But what is going on in the world is serious and real.  And it is a collection of -- in some cases connected, in some cases, not connected -- extremists and radicals that are attacking states, nations and the state system.  And they attacked the U.N. in Iraq, for example, and they’ve put a price on Kofi Annan’s head, the secretary general of the United Nations.  They have a view of what they would like the world to look like that is fundamentally different than what civilized societies want.  And it is a global problem.  It’s a struggle.  It’s a war – call it what you want – an insurgency that’s trying to overthrow in many cases and recently in Saudi Arabia -- I can name five or six other countries if I thought for a minute -- that is attempting to alter the way countries function and that’s a serious problem and it’s a serious problem for every country that prefers to have a state, as opposed to a handful of extremists deciding what will happen to their people. 


Q:  [Inaudible] in Europe and tell them we need to get tougher?


RUMSFELD:    Have I told the people in Europe there?


Q:  [Inaudible] with your trip to Brussels [Inaudible] to Europeans that, look, it’s on our shores, it’s going to be on your shores and you have to act now.  Don’t wait until it happens elsewhere for you to act [Inaudible]?


RUMSFELD:  No, I don’t think so.  And I don’t remember saying that, except that there’s no question but that Europe has the same vulnerabilities -- possibly more, given their demographics -- than other locations.  But this area has the same problems.  We’ve seen it.  It’s not something that’s restrictive of the United States or to Europe or to Asia.  It’s global.  It is clearly global.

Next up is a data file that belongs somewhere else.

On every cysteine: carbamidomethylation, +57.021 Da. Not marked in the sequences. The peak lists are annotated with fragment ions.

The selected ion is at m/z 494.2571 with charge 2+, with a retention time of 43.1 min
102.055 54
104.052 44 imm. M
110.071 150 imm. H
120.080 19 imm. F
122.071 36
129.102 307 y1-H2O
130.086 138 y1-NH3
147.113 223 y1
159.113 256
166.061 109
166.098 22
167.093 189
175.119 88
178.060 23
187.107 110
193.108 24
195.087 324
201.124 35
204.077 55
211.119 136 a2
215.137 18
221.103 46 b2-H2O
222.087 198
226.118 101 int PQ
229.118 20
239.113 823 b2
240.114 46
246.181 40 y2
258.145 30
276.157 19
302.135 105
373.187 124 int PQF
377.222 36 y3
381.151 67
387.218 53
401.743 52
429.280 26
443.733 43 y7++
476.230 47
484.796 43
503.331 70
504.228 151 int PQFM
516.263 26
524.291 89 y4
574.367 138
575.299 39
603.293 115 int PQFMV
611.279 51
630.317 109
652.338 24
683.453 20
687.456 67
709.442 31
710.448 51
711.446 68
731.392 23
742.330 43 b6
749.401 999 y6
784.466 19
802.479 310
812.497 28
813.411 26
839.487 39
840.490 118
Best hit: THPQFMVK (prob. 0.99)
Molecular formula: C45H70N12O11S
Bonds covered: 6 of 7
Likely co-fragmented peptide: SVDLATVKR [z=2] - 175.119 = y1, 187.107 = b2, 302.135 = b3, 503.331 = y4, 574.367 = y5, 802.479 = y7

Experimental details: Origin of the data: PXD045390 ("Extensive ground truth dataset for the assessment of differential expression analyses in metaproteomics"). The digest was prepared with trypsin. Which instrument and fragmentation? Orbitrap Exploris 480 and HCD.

Q:  Mr. Secretary, do you think that’s the [Inaudible] situation in Iraq [Inaudible] now that we have an interim government [Inaudible]?


RUMSFELD:   I guess we’ll just have to see, won’t we?  The path from a dictatorship to a representative system that’s respectful of all elements in the country and [Inaudible] to its neighbors, is a bumpy road and it’s not a perfectly predictable road; it never has been.  And people who looked at it and say, oh, my goodness, it’s untidy and it’s ugly and it’s dangerous ought to look at history.  It’s always been untidy and ugly and dangerous.  Look at the countries that have traveled that path.  It’s a tough business.  And people who look at what’s going on in Iraq or Afghanistan and say, oh, my goodness, all is lost because it isn’t smooth and placid and tranquil, I don’t think have read history.  It isn’t likely to be.  And whether this period will show further spikes between now and December in the elections that are taking place, I don’t know.  They tended to oscillate.  It varied over this period of time.  They were high.  They dropped down.  It’d gone back up in April, if you look at the number of incidents on a graph.  And they’ve declined slightly recently, although I shouldn’t say that, because I could turn around tonight and the spike will be back up and a month isn’t over, the month’s just starting. 


So I don’t know what will happen.  It’s clear there are people who are determined that Iraq not go on this path towards a representative system.  And we’ve seen that in letters that have been captured, so we know that.  And we can tell by the pattern of behavior, they try to assassinate people who stepped forward courageously and agreed to become a police chief or a member of the governing council or a mayor or a governor and the like and they try to assassinate them.  They try to damage essential services so that the people will be dissatisfied and [Inaudible].  But the fact remains that the essential services are, for the most part, are in pretty good shape, that people are still standing in line to sign up to join Iraqi security forces, that people are still volunteering to become mayors and police chiefs and prime ministers and cabinet ministers and that’s a good thing.